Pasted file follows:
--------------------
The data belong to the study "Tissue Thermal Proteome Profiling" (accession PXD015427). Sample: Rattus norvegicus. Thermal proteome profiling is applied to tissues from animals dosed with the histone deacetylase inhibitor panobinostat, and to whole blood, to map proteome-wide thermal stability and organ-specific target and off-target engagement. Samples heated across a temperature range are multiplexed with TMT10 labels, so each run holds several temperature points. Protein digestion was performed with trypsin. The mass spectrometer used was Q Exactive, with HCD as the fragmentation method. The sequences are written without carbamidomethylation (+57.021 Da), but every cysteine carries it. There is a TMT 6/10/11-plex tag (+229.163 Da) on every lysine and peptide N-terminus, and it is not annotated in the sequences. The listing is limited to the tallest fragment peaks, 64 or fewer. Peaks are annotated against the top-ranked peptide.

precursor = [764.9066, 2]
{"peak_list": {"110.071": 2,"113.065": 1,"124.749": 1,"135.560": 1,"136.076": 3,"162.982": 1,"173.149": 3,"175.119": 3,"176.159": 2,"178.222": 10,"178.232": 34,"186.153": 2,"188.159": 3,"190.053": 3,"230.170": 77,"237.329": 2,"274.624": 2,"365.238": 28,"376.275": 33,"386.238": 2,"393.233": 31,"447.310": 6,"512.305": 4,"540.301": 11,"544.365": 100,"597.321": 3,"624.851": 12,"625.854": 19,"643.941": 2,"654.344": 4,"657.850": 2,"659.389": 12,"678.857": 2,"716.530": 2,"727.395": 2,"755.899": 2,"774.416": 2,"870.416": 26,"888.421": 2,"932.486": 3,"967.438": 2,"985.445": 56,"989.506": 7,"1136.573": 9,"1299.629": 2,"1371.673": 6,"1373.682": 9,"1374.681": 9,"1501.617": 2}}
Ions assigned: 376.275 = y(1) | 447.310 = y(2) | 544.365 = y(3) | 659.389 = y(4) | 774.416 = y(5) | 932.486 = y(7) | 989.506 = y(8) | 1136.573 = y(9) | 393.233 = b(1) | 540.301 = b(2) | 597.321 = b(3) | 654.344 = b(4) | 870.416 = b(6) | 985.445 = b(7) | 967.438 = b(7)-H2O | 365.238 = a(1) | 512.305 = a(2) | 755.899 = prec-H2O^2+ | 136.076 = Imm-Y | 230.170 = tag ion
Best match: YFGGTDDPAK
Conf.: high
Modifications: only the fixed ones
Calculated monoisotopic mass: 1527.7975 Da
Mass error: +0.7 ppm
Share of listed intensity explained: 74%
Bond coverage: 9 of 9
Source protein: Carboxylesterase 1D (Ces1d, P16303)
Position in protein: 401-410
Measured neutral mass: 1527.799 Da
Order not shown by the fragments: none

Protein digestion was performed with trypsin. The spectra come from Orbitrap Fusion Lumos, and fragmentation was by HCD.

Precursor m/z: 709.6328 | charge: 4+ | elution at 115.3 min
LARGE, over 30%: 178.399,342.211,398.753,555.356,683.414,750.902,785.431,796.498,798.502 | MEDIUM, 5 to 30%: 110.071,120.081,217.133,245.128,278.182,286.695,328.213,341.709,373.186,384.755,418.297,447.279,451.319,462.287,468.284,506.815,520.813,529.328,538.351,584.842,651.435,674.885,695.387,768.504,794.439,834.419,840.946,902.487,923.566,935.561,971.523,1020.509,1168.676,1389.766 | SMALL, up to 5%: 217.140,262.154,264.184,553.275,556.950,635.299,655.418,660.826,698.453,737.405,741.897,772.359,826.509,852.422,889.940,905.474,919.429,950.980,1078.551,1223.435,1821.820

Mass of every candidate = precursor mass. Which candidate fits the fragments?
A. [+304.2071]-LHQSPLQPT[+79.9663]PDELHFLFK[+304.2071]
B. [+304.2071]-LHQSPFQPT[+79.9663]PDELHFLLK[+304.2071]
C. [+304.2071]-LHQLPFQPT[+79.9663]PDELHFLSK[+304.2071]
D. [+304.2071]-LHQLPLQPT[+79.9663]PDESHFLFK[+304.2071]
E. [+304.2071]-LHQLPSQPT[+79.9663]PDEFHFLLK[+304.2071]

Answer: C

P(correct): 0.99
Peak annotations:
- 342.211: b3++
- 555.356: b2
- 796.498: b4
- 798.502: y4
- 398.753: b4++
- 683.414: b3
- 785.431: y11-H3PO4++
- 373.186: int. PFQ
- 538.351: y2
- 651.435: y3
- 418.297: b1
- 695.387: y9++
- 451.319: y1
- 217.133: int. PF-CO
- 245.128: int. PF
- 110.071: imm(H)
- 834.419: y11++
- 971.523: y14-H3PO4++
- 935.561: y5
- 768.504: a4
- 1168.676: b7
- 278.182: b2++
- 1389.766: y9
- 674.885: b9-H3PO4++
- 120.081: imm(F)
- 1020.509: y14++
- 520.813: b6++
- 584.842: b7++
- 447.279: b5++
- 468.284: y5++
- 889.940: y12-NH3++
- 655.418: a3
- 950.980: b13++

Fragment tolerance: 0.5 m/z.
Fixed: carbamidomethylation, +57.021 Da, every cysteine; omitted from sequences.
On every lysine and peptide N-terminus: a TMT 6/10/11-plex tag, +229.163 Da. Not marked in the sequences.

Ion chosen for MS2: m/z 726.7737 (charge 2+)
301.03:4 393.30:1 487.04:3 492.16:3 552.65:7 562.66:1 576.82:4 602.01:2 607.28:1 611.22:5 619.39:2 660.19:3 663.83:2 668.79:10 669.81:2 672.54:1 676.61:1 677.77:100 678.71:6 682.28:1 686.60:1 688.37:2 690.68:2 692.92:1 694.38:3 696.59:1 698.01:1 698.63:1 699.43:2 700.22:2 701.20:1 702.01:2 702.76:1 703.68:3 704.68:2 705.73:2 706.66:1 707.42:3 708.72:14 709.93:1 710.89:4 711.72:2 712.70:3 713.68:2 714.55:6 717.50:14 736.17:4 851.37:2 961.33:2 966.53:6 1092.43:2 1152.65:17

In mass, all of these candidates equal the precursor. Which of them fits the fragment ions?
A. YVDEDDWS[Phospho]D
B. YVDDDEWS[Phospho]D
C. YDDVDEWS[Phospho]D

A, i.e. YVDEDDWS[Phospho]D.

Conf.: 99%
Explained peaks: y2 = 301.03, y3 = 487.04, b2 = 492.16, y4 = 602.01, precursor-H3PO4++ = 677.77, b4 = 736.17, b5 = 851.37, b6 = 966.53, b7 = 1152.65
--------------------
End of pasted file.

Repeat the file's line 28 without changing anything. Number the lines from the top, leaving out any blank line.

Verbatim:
- 342.211: b3++